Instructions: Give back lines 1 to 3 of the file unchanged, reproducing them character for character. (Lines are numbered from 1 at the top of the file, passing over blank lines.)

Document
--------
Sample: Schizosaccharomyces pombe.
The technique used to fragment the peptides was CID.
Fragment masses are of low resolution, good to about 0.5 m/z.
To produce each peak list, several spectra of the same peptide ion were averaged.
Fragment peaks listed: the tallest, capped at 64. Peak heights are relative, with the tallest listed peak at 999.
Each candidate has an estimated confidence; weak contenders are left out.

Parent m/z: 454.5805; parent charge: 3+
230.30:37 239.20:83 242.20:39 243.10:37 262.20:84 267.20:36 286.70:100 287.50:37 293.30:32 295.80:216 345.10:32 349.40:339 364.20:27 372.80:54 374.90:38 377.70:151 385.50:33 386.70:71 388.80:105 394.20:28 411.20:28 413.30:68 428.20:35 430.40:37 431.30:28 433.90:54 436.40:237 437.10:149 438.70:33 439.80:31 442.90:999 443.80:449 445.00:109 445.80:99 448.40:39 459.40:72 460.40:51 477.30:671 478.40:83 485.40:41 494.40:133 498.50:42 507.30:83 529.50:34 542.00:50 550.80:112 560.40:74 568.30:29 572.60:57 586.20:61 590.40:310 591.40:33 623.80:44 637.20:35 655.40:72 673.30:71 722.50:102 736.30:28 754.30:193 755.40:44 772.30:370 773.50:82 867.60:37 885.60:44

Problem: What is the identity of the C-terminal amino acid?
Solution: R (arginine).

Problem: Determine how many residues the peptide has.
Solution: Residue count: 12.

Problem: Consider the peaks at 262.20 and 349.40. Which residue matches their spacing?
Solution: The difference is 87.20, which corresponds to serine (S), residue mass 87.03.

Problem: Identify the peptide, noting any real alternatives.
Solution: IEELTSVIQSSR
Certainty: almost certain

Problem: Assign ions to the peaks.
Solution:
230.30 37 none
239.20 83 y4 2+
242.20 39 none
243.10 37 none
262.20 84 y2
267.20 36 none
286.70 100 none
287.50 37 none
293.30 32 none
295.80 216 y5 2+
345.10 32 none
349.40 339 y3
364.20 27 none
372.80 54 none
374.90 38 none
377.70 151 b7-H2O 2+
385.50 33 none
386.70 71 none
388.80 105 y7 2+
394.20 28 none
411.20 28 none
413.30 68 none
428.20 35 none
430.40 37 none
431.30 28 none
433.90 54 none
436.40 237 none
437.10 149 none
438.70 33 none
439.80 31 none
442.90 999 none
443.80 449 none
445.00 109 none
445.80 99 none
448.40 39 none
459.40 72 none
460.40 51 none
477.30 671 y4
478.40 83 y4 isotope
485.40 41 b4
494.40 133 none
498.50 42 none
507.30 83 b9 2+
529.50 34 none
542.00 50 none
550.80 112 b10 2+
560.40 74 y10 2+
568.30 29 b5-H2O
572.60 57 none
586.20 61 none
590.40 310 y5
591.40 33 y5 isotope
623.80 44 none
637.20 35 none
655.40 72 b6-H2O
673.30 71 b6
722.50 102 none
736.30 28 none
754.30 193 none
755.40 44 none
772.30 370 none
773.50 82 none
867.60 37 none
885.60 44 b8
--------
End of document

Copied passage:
Sample: Schizosaccharomyces pombe.
The technique used to fragment the peptides was CID.
Fragment masses are of low resolution, good to about 0.5 m/z.